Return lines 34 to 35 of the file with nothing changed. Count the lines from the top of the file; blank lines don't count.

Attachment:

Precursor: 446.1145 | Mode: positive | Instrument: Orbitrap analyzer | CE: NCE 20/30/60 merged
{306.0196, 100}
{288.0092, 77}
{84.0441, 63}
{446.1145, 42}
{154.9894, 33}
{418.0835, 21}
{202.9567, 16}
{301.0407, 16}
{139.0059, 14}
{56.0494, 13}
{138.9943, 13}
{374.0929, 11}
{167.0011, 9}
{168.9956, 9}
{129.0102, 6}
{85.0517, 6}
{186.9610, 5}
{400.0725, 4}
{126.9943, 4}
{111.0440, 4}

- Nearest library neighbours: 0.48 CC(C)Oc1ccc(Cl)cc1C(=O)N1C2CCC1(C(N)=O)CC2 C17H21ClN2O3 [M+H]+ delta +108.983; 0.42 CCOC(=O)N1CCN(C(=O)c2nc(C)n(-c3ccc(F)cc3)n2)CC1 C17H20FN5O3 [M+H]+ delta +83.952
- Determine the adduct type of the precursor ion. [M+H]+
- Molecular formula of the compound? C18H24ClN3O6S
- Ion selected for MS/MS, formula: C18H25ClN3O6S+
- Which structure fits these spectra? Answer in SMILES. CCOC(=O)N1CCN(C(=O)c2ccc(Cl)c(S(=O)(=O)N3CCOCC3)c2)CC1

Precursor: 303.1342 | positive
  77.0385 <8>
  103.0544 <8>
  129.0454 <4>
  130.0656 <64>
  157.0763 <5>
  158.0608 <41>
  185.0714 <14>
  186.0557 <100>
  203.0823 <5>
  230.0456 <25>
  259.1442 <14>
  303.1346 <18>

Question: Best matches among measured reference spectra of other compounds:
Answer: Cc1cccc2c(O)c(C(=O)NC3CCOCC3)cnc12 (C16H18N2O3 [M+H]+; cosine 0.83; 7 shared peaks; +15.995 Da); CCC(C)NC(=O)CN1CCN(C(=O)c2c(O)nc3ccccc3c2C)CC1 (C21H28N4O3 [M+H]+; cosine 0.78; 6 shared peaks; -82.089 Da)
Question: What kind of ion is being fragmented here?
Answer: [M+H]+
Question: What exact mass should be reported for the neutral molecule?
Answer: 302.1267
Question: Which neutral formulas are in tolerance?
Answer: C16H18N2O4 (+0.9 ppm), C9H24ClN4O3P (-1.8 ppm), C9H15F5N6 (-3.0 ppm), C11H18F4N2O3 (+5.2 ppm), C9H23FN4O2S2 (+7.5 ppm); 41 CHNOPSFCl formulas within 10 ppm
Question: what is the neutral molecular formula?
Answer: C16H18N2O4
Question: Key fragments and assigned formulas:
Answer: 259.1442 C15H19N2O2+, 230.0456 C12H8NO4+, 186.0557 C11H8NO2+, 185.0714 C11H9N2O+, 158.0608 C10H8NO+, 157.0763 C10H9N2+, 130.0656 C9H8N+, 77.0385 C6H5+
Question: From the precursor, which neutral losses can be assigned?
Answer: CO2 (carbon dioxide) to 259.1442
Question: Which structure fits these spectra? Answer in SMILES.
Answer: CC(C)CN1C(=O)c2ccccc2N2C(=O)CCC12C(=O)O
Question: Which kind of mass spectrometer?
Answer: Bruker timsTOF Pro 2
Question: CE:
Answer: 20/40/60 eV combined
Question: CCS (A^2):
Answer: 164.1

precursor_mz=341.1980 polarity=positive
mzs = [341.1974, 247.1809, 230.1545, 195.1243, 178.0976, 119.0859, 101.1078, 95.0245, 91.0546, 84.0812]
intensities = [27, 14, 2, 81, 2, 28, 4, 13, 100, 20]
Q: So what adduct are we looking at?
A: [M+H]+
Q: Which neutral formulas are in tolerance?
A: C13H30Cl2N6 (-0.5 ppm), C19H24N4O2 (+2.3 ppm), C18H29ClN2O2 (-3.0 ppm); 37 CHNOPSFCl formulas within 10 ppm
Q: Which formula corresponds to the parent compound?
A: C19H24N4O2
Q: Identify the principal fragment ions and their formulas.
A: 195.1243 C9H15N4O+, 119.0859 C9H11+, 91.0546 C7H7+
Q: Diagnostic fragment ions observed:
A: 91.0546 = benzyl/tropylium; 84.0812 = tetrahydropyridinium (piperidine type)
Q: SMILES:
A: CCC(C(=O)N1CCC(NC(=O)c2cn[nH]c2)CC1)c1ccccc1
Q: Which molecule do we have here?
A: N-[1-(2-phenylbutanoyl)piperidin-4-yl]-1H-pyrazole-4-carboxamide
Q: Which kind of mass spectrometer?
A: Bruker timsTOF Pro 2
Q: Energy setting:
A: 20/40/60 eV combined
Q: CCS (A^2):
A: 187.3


  185.0714 <14>
  186.0557 <100>